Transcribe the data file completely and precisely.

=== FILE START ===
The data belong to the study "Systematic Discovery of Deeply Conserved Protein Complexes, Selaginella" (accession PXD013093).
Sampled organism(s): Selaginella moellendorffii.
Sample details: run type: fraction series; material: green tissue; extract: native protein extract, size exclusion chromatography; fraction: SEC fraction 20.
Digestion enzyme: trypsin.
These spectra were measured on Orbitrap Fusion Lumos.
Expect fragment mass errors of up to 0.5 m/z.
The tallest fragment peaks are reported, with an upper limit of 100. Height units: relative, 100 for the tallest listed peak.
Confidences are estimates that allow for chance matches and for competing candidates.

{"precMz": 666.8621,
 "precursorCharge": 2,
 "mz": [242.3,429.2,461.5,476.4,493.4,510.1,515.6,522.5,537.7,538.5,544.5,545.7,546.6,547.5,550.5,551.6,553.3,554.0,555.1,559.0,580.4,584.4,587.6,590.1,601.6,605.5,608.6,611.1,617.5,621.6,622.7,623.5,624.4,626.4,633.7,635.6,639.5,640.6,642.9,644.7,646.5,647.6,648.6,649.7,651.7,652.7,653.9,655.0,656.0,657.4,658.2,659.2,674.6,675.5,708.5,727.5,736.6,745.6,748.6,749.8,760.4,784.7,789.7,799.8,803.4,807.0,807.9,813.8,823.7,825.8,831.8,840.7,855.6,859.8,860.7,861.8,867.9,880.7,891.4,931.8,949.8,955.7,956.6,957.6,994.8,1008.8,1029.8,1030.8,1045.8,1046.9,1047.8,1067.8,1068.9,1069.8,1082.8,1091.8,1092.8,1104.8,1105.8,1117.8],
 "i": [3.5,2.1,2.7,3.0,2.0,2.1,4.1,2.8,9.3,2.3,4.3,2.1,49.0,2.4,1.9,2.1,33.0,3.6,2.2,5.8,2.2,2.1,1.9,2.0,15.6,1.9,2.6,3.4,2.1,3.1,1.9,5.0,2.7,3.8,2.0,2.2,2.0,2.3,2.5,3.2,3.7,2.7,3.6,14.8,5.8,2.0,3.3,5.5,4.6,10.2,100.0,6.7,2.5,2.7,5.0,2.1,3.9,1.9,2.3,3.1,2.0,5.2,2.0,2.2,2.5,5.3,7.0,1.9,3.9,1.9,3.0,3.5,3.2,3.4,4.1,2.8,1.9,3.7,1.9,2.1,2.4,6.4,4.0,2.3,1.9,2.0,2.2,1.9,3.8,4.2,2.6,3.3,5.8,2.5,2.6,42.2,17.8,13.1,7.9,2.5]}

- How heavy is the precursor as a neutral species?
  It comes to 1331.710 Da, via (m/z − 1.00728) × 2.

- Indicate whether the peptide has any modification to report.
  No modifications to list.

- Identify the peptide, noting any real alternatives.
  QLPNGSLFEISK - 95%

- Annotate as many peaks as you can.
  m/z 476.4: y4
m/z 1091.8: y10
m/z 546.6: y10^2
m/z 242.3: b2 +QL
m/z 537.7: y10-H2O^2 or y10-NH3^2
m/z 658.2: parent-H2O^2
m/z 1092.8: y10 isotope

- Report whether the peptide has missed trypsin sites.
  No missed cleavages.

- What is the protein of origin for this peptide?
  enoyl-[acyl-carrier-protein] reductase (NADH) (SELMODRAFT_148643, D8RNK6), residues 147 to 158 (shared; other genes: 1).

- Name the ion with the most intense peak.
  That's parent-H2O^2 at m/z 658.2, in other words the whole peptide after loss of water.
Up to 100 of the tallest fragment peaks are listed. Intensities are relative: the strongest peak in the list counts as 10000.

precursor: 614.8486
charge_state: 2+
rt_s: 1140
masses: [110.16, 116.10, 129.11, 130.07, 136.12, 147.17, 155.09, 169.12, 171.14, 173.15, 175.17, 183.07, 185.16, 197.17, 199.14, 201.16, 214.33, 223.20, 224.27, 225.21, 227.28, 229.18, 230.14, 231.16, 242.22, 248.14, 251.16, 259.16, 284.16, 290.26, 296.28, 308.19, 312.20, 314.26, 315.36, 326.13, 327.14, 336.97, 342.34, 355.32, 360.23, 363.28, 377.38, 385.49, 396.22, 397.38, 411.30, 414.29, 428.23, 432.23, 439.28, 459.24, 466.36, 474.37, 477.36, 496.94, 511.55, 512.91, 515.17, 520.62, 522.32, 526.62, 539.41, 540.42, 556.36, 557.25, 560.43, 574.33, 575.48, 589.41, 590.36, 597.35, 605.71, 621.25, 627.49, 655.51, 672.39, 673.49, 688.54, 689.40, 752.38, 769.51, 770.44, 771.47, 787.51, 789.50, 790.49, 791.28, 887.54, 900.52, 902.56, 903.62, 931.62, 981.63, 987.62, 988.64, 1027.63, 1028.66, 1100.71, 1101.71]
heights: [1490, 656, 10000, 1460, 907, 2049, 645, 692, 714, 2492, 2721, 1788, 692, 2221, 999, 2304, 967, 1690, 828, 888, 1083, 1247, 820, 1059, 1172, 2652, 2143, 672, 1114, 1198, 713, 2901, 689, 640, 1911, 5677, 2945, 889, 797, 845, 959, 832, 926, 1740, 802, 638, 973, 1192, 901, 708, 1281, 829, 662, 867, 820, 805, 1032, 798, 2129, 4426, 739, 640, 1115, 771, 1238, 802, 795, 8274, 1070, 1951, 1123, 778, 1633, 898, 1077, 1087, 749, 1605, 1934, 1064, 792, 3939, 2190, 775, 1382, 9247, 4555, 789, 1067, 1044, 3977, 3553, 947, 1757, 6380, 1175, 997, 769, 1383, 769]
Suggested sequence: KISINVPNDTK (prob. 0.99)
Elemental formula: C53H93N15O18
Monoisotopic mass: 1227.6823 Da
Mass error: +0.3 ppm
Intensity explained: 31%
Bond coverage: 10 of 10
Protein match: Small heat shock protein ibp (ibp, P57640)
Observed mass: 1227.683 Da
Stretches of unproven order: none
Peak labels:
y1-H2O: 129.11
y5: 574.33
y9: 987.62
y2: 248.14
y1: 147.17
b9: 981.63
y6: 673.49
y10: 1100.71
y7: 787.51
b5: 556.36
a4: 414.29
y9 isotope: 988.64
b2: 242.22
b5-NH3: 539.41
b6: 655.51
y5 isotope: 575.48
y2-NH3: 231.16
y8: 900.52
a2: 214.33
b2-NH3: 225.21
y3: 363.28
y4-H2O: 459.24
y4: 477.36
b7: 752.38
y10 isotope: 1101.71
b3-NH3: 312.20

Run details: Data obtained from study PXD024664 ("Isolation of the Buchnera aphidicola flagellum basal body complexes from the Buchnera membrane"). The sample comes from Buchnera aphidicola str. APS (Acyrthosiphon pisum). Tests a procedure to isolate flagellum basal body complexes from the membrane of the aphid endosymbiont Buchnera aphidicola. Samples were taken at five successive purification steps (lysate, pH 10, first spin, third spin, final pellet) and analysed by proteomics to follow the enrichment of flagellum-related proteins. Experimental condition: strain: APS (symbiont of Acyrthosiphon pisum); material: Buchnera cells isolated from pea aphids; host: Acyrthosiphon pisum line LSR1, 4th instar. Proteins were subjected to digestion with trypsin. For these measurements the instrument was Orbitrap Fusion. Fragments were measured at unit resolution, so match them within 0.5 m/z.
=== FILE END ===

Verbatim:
The data belong to the study "Systematic Discovery of Deeply Conserved Protein Complexes, Selaginella" (accession PXD013093).
Sampled organism(s): Selaginella moellendorffii.
Sample details: run type: fraction series; material: green tissue; extract: native protein extract, size exclusion chromatography; fraction: SEC fraction 20.
Digestion enzyme: trypsin.
These spectra were measured on Orbitrap Fusion Lumos.
Expect fragment mass errors of up to 0.5 m/z.
The tallest fragment peaks are reported, with an upper limit of 100. Height units: relative, 100 for the tallest listed peak.
Confidences are estimates that allow for chance matches and for competing candidates.

{"precMz": 666.8621,
 "precursorCharge": 2,
 "mz": [242.3,429.2,461.5,476.4,493.4,510.1,515.6,522.5,537.7,538.5,544.5,545.7,546.6,547.5,550.5,551.6,553.3,554.0,555.1,559.0,580.4,584.4,587.6,590.1,601.6,605.5,608.6,611.1,617.5,621.6,622.7,623.5,624.4,626.4,633.7,635.6,639.5,640.6,642.9,644.7,646.5,647.6,648.6,649.7,651.7,652.7,653.9,655.0,656.0,657.4,658.2,659.2,674.6,675.5,708.5,727.5,736.6,745.6,748.6,749.8,760.4,784.7,789.7,799.8,803.4,807.0,807.9,813.8,823.7,825.8,831.8,840.7,855.6,859.8,860.7,861.8,867.9,880.7,891.4,931.8,949.8,955.7,956.6,957.6,994.8,1008.8,1029.8,1030.8,1045.8,1046.9,1047.8,1067.8,1068.9,1069.8,1082.8,1091.8,1092.8,1104.8,1105.8,1117.8],
 "i": [3.5,2.1,2.7,3.0,2.0,2.1,4.1,2.8,9.3,2.3,4.3,2.1,49.0,2.4,1.9,2.1,33.0,3.6,2.2,5.8,2.2,2.1,1.9,2.0,15.6,1.9,2.6,3.4,2.1,3.1,1.9,5.0,2.7,3.8,2.0,2.2,2.0,2.3,2.5,3.2,3.7,2.7,3.6,14.8,5.8,2.0,3.3,5.5,4.6,10.2,100.0,6.7,2.5,2.7,5.0,2.1,3.9,1.9,2.3,3.1,2.0,5.2,2.0,2.2,2.5,5.3,7.0,1.9,3.9,1.9,3.0,3.5,3.2,3.4,4.1,2.8,1.9,3.7,1.9,2.1,2.4,6.4,4.0,2.3,1.9,2.0,2.2,1.9,3.8,4.2,2.6,3.3,5.8,2.5,2.6,42.2,17.8,13.1,7.9,2.5]}

- How heavy is the precursor as a neutral species?
  It comes to 1331.710 Da, via (m/z − 1.00728) × 2.

- Indicate whether the peptide has any modification to report.
  No modifications to list.

- Identify the peptide, noting any real alternatives.
  QLPNGSLFEISK - 95%

- Annotate as many peaks as you can.
  m/z 476.4: y4
m/z 1091.8: y10
m/z 546.6: y10^2
m/z 242.3: b2 +QL
m/z 537.7: y10-H2O^2 or y10-NH3^2
m/z 658.2: parent-H2O^2
m/z 1092.8: y10 isotope

- Report whether the peptide has missed trypsin sites.
  No missed cleavages.

- What is the protein of origin for this peptide?
  enoyl-[acyl-carrier-protein] reductase (NADH) (SELMODRAFT_148643, D8RNK6), residues 147 to 158 (shared; other genes: 1).

- Name the ion with the most intense peak.
  That's parent-H2O^2 at m/z 658.2, in other words the whole peptide after loss of water.
Up to 100 of the tallest fragment peaks are listed. Intensities are relative: the strongest peak in the list counts as 10000.

precursor: 614.8486
charge_state: 2+
rt_s: 1140
masses: [110.16, 116.10, 129.11, 130.07, 136.12, 147.17, 155.09, 169.12, 171.14, 173.15, 175.17, 183.07, 185.16, 197.17, 199.14, 201.16, 214.33, 223.20, 224.27, 225.21, 227.28, 229.18, 230.14, 231.16, 242.22, 248.14, 251.16, 259.16, 284.16, 290.26, 296.28, 308.19, 312.20, 314.26, 315.36, 326.13, 327.14, 336.97, 342.34, 355.32, 360.23, 363.28, 377.38, 385.49, 396.22, 397.38, 411.30, 414.29, 428.23, 432.23, 439.28, 459.24, 466.36, 474.37, 477.36, 496.94, 511.55, 512.91, 515.17, 520.62, 522.32, 526.62, 539.41, 540.42, 556.36, 557.25, 560.43, 574.33, 575.48, 589.41, 590.36, 597.35, 605.71, 621.25, 627.49, 655.51, 672.39, 673.49, 688.54, 689.40, 752.38, 769.51, 770.44, 771.47, 787.51, 789.50, 790.49, 791.28, 887.54, 900.52, 902.56, 903.62, 931.62, 981.63, 987.62, 988.64, 1027.63, 1028.66, 1100.71, 1101.71]
heights: [1490, 656, 10000, 1460, 907, 2049, 645, 692, 714, 2492, 2721, 1788, 692, 2221, 999, 2304, 967, 1690, 828, 888, 1083, 1247, 820, 1059, 1172, 2652, 2143, 672, 1114, 1198, 713, 2901, 689, 640, 1911, 5677, 2945, 889, 797, 845, 959, 832, 926, 1740, 802, 638, 973, 1192, 901, 708, 1281, 829, 662, 867, 820, 805, 1032, 798, 2129, 4426, 739, 640, 1115, 771, 1238, 802, 795, 8274, 1070, 1951, 1123, 778, 1633, 898, 1077, 1087, 749, 1605, 1934, 1064, 792, 3939, 2190, 775, 1382, 9247, 4555, 789, 1067, 1044, 3977, 3553, 947, 1757, 6380, 1175, 997, 769, 1383, 769]
Suggested sequence: KISINVPNDTK (prob. 0.99)
Elemental formula: C53H93N15O18
Monoisotopic mass: 1227.6823 Da
Mass error: +0.3 ppm
Intensity explained: 31%
Bond coverage: 10 of 10
Protein match: Small heat shock protein ibp (ibp, P57640)
Observed mass: 1227.683 Da
Stretches of unproven order: none
Peak labels:
y1-H2O: 129.11
y5: 574.33
y9: 987.62
y2: 248.14
y1: 147.17
b9: 981.63
y6: 673.49
y10: 1100.71
y7: 787.51
b5: 556.36
a4: 414.29
y9 isotope: 988.64
b2: 242.22
b5-NH3: 539.41
b6: 655.51
y5 isotope: 575.48
y2-NH3: 231.16
y8: 900.52
a2: 214.33
b2-NH3: 225.21
y3: 363.28
y4-H2O: 459.24
y4: 477.36
b7: 752.38
y10 isotope: 1101.71
b3-NH3: 312.20

Run details: Data obtained from study PXD024664 ("Isolation of the Buchnera aphidicola flagellum basal body complexes from the Buchnera membrane"). The sample comes from Buchnera aphidicola str. APS (Acyrthosiphon pisum). Tests a procedure to isolate flagellum basal body complexes from the membrane of the aphid endosymbiont Buchnera aphidicola. Samples were taken at five successive purification steps (lysate, pH 10, first spin, third spin, final pellet) and analysed by proteomics to follow the enrichment of flagellum-related proteins. Experimental condition: strain: APS (symbiont of Acyrthosiphon pisum); material: Buchnera cells isolated from pea aphids; host: Acyrthosiphon pisum line LSR1, 4th instar. Proteins were subjected to digestion with trypsin. For these measurements the instrument was Orbitrap Fusion. Fragments were measured at unit resolution, so match them within 0.5 m/z.